Holy Cross picks apart UMass for 82-78 win

  • Tre Wood, of UMass, passes during a game against Holy Cross, Tuesday, Dec. 4, 2018 at the Mullins Center. —STAFF PHOTO/JERREY ROBERTS

  • Jonathan Laurent, top, of UMass, gets tangled up with Connor Niego, of Holy Cross, during a rebound Tuesday, Dec. 4, 2018 at the Mullins Center. —STAFF PHOTO/JERREY ROBERTS

  • Curtis Cobb, of UMass, eyes the basket during a game against Holy Cross, Tuesday, Dec. 4, 2018 at the Mullins Center. —STAFF PHOTO/JERREY ROBERTS

  • Luwane Pipkins, right, of UMass, moves the ball against Kyle Copeland, of Holy Cross, Tuesday, Dec. 4, 2018 at the Mullins Center. —STAFF PHOTO/JERREY ROBERTS

  • Samba Diallo, right, of UMass, shoots against Holy Cross defenders Matt Faw, left, and Jacob Grandison, Tuesday, Dec. 4, 2018 at the Mullins Center. —STAFF PHOTO/JERREY ROBERTS

  • Curtis Cobb, right, of UMass, moves the ball against Kyle Copeland, of Holy Cross, Tuesday, Dec. 4, 2018 at the Mullins Center. —STAFF PHOTO/JERREY ROBERTS

  • Rashaan Holloway, left, of UMass, shoots against Connor Niego, of Holy Cross, Tuesday, Dec. 4, 2018 at the Mullins Center. —STAFF PHOTO/JERREY ROBERTS

Staff Writer
Published: 12/4/2018 10:51:59 PM

AMHERST — Holy Cross’ game-winning rally occurred in the second half. Its most important came in the opening 20 minutes.

For most of the first half, UMass was able to string together some stops and translate that into points. Slowly the lead began to grow and the Minutemen led by 10 points with 4:22 left in the opening stanza. But the Crusaders stayed patient and scored 17 points before halftime to shrink the lead to a single basket at the intermission.

Even though UMass scored the first seven points of the second half, those 17 points gave the Crusaders some confidence. Holy Cross ended up shooting 70 percent from the field after that initial spurt and rallied for an 82-78 win, Tuesday at the Mullins Center.

“The difference in the game was the last (four) minutes of the first half,” UMass coach Matt McCall said. “They were in the 20s with maybe four minutes to go and we gave up 14 points in the last four minutes of the first half, and that was the complete difference in the game. All of a sudden you go from up 10 with 4:22 and they had 14 points in the last four minutes, and that’s way too much.”

UMass declined to make players available for comments postgame.

The Crusaders’ offense ran through center Jehyve Floyd in the second half as he battled with Rashaan Holloway in the post. Although Holy Cross (6-3) had no answer for Holloway, who finished with 16 points, UMass (5-4) didn’t have a response for Floyd, either. The senior was 6-for-6 from the field in the second half as he dissected Holloway and freshman Sy Chatman with the same post moves to his left side.

“How many times are we going to let Floyd just catch it in the post and get to his left hand,” McCall said. “At some point in time as a player, you have to understand he’s going left every single time, maybe I should sit on his left hand a little bit and make him even dribble the ball with his right hand. He was able to wheel and deal too much.”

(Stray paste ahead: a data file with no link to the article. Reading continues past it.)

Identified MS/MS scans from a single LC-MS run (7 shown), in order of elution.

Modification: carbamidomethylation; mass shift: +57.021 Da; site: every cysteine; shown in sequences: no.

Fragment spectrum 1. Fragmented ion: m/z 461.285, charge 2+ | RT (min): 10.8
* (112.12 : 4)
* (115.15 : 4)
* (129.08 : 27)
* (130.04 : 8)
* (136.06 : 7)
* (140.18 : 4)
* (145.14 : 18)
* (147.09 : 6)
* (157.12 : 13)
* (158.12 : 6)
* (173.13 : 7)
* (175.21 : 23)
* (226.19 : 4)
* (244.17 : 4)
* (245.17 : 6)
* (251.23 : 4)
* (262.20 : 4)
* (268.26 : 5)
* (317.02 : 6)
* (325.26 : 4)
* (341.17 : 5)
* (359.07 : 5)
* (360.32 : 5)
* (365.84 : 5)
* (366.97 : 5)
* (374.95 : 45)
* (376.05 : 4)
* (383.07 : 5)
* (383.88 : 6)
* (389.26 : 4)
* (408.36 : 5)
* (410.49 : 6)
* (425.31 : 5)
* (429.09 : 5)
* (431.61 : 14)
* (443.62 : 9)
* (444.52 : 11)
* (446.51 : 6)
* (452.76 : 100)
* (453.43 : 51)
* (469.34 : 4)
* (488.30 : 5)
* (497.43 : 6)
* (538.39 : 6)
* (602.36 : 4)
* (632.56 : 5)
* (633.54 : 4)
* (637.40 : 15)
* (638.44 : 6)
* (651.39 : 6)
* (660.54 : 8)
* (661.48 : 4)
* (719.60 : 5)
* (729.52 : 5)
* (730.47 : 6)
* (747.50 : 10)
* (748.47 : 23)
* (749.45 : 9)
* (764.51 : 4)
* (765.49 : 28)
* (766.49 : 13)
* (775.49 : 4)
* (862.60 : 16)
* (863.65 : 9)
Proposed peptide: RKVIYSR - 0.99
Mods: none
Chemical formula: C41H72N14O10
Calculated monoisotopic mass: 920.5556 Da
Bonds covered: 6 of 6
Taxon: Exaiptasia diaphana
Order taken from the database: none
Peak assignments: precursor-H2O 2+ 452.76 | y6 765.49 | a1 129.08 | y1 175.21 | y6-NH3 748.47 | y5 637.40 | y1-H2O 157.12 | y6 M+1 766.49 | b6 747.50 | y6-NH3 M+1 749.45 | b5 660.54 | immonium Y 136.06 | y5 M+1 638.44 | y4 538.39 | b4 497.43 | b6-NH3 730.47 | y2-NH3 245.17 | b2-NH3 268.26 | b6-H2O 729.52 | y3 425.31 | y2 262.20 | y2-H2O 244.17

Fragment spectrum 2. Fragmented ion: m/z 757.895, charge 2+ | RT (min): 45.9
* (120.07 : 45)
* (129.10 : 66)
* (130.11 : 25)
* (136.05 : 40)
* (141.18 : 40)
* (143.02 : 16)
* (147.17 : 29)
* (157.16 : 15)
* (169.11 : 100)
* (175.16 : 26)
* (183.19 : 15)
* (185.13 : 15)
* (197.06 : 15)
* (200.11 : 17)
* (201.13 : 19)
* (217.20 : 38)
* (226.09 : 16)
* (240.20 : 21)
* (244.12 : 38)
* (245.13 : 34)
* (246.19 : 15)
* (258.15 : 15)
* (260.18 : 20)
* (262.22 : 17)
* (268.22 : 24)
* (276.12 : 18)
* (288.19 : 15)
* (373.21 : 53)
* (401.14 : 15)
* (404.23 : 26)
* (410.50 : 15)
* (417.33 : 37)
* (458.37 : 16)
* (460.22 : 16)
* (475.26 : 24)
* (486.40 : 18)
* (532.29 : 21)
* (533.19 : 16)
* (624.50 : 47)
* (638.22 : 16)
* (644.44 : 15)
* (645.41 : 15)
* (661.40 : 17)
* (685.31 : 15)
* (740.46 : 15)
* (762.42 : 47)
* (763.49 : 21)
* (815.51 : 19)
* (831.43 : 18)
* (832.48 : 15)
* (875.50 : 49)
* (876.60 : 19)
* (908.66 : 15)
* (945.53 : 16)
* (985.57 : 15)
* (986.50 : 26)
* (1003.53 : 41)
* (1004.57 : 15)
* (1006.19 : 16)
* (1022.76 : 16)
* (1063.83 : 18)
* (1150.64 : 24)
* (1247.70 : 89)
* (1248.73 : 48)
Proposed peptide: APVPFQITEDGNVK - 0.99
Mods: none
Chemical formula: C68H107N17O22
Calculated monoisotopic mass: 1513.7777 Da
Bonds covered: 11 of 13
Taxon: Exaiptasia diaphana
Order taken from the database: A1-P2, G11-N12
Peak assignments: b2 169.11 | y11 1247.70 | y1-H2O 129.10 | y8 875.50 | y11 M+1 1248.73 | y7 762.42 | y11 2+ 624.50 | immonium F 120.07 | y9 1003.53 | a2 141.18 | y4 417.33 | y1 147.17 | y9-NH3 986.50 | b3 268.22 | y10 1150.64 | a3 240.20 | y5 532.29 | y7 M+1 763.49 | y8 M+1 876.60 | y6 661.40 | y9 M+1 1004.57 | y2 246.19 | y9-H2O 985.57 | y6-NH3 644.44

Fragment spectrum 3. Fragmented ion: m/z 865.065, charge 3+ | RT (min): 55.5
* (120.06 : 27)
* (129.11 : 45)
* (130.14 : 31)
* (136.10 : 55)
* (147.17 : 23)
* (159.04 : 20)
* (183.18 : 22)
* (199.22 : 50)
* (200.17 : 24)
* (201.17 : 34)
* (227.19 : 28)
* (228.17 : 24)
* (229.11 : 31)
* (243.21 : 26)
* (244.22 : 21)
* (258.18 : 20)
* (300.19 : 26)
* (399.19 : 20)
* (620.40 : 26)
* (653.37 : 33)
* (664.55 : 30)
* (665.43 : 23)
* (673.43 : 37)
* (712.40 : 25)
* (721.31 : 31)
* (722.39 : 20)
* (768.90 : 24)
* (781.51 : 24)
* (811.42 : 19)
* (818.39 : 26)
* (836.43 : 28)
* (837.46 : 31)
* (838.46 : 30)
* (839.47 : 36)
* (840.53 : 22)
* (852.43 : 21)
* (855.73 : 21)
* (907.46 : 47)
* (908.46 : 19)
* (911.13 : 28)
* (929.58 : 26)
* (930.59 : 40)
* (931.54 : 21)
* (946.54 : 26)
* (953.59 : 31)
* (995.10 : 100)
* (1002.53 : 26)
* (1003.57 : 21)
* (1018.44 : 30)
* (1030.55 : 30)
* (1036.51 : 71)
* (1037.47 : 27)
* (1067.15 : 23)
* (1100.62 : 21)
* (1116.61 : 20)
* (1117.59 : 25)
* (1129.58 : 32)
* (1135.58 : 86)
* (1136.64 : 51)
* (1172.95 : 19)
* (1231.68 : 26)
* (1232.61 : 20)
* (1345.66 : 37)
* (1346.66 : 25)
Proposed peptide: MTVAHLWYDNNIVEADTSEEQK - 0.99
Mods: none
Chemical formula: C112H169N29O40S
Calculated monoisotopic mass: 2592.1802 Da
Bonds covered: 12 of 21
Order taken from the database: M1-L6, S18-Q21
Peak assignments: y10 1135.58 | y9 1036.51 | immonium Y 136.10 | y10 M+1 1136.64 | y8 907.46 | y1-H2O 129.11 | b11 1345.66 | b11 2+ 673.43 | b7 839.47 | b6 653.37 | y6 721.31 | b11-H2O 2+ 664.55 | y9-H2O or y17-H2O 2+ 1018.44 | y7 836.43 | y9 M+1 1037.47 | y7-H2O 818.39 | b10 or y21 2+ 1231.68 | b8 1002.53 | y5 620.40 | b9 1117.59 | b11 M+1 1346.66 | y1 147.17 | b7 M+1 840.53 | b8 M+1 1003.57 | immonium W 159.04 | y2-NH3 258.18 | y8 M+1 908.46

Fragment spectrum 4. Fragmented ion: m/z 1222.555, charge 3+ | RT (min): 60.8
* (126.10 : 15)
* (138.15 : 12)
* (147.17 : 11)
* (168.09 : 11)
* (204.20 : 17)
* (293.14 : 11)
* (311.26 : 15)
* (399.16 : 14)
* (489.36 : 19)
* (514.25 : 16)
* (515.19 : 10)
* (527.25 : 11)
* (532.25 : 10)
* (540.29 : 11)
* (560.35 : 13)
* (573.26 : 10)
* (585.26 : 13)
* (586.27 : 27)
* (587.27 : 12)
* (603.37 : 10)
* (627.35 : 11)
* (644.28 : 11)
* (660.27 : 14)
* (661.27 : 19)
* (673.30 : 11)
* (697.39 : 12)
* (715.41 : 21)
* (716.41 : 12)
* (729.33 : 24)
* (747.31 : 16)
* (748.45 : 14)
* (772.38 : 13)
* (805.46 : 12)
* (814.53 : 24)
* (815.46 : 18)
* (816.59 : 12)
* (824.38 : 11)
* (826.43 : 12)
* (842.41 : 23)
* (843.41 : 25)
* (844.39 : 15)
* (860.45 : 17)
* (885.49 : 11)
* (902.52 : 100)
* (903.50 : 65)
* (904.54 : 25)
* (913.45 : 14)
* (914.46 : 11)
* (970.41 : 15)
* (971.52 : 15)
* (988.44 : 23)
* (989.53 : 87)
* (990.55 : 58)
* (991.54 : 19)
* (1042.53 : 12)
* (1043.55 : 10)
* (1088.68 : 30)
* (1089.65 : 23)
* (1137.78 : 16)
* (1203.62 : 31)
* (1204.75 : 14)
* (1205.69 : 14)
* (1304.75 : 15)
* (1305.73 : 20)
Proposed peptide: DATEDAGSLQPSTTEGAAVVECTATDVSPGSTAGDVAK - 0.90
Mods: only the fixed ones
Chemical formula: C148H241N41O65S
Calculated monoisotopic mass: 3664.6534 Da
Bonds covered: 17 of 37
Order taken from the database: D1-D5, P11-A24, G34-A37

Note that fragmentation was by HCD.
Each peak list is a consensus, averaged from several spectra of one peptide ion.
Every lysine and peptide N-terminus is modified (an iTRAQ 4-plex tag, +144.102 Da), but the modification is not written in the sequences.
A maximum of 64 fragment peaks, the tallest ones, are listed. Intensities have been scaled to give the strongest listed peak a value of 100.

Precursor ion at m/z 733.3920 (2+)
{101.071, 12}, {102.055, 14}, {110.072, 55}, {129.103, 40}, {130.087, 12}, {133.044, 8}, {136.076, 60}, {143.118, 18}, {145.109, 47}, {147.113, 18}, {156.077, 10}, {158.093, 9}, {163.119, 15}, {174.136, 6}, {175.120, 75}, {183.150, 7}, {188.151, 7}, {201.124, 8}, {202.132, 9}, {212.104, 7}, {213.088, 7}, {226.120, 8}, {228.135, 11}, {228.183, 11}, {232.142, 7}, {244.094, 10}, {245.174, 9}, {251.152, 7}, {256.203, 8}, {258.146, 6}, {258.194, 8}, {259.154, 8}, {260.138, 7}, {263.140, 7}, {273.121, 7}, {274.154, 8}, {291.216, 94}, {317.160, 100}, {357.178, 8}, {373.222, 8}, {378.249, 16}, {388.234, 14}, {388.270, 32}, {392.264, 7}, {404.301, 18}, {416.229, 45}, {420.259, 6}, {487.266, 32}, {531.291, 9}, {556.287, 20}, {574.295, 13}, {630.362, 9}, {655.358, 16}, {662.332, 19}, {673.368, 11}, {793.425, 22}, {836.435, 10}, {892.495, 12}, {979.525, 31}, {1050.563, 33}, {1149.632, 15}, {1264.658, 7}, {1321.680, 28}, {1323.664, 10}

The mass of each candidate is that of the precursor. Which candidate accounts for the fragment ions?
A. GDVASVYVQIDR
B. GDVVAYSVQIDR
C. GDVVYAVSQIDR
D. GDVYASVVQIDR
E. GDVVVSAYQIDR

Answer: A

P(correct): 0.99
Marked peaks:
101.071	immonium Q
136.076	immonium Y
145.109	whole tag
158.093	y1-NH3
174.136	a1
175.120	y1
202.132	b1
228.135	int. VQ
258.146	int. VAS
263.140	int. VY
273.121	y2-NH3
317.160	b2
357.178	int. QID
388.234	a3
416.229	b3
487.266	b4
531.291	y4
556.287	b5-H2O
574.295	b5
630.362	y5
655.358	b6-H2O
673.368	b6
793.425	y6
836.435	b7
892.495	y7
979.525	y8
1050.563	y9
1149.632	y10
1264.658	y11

Floyd struggled in the first half when the Minutemen gave him space to operate around the perimeter. He ended up taking two shots in just 10 minutes and he said he wasn’t sure how to attack the loose coverage he was receiving.

But the Crusaders made it a point to get Floyd touches in the lane against Holloway, and it helped trigger the game-winning run. He sank back-to-back baskets to kickstart the 9-0 run that broke a 62-62 tie and then added his final points with four minutes left to answer UMass’ surge.

“We just decided to throw the ball down to Floyd and he was productive down there in the last eight-to-10 minutes,” Holy Cross coach Bill Carmody said. “(Holloway was) playing behind our guy, so it was similar to what they were doing to us. We just threw it down and said don’t try to shoot over him, you might have to go around him, bounce it a couple of times in the lane and go up with his left hand instead of trying to take a quick jump hook.”

Floyd’s second-half aggression was matched by his teammates and put UMass in a bind defensively. The Minutemen didn’t commit their first foul of the game until there was 8:55 left in the first half, but Holy Cross was already in the bonus for the second half with 11:42 left.

The fouls chopped up the flow of the game and allowed Holy Cross to set up its 1-2-2 defense. The press and zone didn’t seem to faze the Minutemen, who still shot a respectable 41.4 percent, but it prevented UMass from pushing the tempo. The loss of tempo hurt UMass in last week’s win over Quinnipiac as well when the Bobcats cut into a 21-point second-half deficit by working their way to the free-throw line.

“It’s the second game in a row where a team has gotten back into the game strictly because of the free-throw line,” McCall said. “That changes momentum in a game. You take a nine-point lead and you foul a guy, the clock stops, they can huddle, they can get their defense set. When this team is really, really good is when we can get the game going up and down the floor. We got three stops in a row to start the second half and then a foul, a 3 and all of a sudden it’s a four-point game then all of sudden it’s tied then all of a sudden you’re down four.

“That’s where we have to really look at who’s on the floor, who’s fouling, why are we fouling, what are we doing,” McCall added. “We have to look at that and really get those things corrected.”

Josh Walfish can be reached at jwalfish@gazettenet.com. Follow him on Twitter @JoshWalfishDHG. Get UMass coverage delivered in your Facebook news feed at www.facebook.com/GazetteUMassCoverage.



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